Tuesday, October 26, 2010

More Goodies Coming from Captain Sim, No Holiday Sale This Year

Hot on the heels of the 707, Captain Sim appears to be readying two more "major" releases for before the end of this year, according to this post from Tanya (Captain Sim moderator) in their forums.

One product is known to be the full version of B-52 BUFF. The other? A surprise...

Unfortunately, because of the timing on all this, Tanya has confirmed that the really awesome annual holiday blowout sale (where all products sell for €9.99 for one day only) will not take place this year. So, start saving your pennies...

I'm very curious to see what the new mystery product from Captain Sim will be.

Sunday, October 24, 2010

Mini-Review: Captain Sim's 707 Captain

First, a little history:

Most aviation enthusiasts are well-aware that the Boeing 707 was not the first passenger jetliner to enter service. This distinction belongs to the de Havilland Comet, which first flew in 1949 - just a few years after the end of WWII. Unfortunately, the Comet suffered from several initial design flaws involving metal fatigue. These flaws led to numerous accidents, including a pair of spectacular plane crashes in 1954 in the Mediterranean Sea off the coast of Italy. As a result of these incidents, all Comets were withdrawn from service by the mid-1950s, so that they could be redesigned.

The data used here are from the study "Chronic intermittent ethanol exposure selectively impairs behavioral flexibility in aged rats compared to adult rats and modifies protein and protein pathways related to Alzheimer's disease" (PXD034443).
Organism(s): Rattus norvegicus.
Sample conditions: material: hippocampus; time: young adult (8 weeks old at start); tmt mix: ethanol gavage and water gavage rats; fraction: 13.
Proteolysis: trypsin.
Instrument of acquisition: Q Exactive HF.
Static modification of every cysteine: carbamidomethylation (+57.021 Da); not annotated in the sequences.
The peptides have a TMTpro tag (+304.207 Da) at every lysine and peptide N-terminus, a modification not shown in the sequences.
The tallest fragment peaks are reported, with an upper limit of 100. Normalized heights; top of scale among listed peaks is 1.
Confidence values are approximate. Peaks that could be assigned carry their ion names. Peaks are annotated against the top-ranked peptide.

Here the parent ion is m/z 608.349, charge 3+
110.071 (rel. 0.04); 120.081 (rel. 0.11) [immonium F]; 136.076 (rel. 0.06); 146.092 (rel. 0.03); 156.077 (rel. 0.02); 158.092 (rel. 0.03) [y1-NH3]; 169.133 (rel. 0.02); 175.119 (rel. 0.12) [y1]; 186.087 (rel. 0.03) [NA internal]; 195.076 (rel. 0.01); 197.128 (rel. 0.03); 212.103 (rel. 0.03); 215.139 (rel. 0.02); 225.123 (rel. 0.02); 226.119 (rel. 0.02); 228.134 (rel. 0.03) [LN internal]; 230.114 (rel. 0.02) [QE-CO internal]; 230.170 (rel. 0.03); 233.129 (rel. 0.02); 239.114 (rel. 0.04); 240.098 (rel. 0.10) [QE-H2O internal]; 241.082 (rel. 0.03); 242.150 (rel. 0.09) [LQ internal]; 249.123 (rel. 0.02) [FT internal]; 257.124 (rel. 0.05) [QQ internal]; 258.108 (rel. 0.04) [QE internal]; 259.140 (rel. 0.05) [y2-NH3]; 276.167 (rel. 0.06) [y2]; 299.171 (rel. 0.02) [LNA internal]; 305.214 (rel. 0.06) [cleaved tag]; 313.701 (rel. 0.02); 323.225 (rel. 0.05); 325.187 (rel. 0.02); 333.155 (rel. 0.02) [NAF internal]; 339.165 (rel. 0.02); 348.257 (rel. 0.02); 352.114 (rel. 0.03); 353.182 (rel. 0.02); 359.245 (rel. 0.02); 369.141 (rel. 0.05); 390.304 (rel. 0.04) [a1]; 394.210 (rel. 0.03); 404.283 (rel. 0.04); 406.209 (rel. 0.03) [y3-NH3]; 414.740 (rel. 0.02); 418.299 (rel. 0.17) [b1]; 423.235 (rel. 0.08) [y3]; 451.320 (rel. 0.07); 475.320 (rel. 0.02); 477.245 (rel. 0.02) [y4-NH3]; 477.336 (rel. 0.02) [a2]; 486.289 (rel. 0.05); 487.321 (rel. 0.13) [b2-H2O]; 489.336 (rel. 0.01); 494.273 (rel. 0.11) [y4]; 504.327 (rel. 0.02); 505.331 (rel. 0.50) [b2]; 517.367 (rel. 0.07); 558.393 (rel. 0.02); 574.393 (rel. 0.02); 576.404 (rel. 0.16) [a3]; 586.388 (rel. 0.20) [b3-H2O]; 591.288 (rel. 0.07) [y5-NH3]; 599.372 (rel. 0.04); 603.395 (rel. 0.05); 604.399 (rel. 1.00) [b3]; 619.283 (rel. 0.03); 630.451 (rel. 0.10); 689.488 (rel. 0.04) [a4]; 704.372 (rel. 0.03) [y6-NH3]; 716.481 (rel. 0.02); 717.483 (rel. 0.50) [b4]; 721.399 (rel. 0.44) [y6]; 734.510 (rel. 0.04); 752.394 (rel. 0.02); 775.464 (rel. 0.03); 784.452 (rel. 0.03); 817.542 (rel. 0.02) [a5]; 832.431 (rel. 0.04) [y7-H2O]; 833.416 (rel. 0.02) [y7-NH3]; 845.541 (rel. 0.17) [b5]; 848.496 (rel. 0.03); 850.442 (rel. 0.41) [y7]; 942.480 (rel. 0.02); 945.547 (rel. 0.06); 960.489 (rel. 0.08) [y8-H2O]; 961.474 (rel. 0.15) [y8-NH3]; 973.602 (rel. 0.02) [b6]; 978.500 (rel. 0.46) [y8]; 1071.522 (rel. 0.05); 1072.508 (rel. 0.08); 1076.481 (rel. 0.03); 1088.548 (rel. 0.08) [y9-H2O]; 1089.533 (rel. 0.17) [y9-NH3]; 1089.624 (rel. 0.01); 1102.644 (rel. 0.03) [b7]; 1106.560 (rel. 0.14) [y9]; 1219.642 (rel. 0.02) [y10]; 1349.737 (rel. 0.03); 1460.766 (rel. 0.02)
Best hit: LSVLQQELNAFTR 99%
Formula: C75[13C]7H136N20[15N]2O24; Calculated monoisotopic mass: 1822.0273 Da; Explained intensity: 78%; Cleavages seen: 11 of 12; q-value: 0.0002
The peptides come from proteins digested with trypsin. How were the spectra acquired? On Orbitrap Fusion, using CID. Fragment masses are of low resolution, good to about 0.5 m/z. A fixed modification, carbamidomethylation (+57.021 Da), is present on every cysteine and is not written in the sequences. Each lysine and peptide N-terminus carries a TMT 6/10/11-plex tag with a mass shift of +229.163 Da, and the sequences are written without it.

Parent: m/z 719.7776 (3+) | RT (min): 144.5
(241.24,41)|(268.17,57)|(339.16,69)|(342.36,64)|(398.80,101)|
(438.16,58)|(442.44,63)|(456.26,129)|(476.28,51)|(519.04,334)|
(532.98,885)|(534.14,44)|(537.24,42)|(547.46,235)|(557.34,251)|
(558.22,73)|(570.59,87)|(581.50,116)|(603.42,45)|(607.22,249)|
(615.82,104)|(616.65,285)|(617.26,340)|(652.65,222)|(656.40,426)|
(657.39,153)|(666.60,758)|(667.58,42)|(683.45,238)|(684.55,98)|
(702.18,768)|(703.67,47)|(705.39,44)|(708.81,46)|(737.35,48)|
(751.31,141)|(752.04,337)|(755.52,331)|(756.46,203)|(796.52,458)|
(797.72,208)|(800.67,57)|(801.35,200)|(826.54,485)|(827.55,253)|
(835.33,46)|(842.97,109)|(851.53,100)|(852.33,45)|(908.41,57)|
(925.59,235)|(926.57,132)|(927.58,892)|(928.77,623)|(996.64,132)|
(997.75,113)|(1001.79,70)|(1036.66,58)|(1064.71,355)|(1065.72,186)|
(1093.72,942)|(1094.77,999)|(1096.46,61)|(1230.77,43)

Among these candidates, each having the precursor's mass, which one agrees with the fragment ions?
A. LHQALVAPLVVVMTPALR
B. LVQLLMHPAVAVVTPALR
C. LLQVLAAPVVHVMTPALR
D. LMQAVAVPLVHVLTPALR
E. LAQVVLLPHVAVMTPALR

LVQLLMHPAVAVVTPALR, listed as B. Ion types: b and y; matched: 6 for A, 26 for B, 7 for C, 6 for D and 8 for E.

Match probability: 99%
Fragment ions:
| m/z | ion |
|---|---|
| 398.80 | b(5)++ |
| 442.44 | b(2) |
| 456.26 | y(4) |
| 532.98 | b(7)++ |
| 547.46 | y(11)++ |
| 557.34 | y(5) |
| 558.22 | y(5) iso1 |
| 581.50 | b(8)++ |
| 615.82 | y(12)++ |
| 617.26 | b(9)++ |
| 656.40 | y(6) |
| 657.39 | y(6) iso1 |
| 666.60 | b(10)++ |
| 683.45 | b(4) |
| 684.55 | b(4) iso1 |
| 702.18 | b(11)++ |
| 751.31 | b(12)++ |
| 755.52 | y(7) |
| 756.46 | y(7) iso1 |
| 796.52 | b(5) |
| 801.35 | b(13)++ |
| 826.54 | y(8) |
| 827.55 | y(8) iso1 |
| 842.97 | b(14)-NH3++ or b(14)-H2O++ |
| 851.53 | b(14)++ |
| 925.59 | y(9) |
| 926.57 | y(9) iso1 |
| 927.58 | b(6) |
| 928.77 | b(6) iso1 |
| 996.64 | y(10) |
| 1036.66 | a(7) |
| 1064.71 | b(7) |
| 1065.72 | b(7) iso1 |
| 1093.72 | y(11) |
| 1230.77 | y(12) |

de Havilland's misfortunes during this time created a huge opportunity for its compeitors, including U.S.-based Boeing. In spite of the flaws, people were still clamoring for fast air travel that only jet engines could provide. Thus, during the early-to-mid 1950s, Boeing was busy cooking up the world's first widely-successful jetliner. This project began with a prototype known as the Boeing 367-80. Ultimately, from the 367-80 prototype, Boeing developed both the KC-135 Stratotanker for the military, and the 707 for the general public. The 707, in turn, was the basis for a few other interesting military projects, including the E-3 Sentry AWACS, and the first Air Force One jet, used as VIP transportation for the President of the United States to anywhere in the world.

The Boeing 707 took its first test flight in 1957, and entered service a year later. Boeing continued to produce the 707 until 1978, even as it developed the newer and more advanced 727, 737, and 747 models. In fact, the 707 heavily influenced later Boeing narrow-body aircraft; particularly the 727 and 737. There are still parts of the newest 737 NGs that are unchanged from the original 707!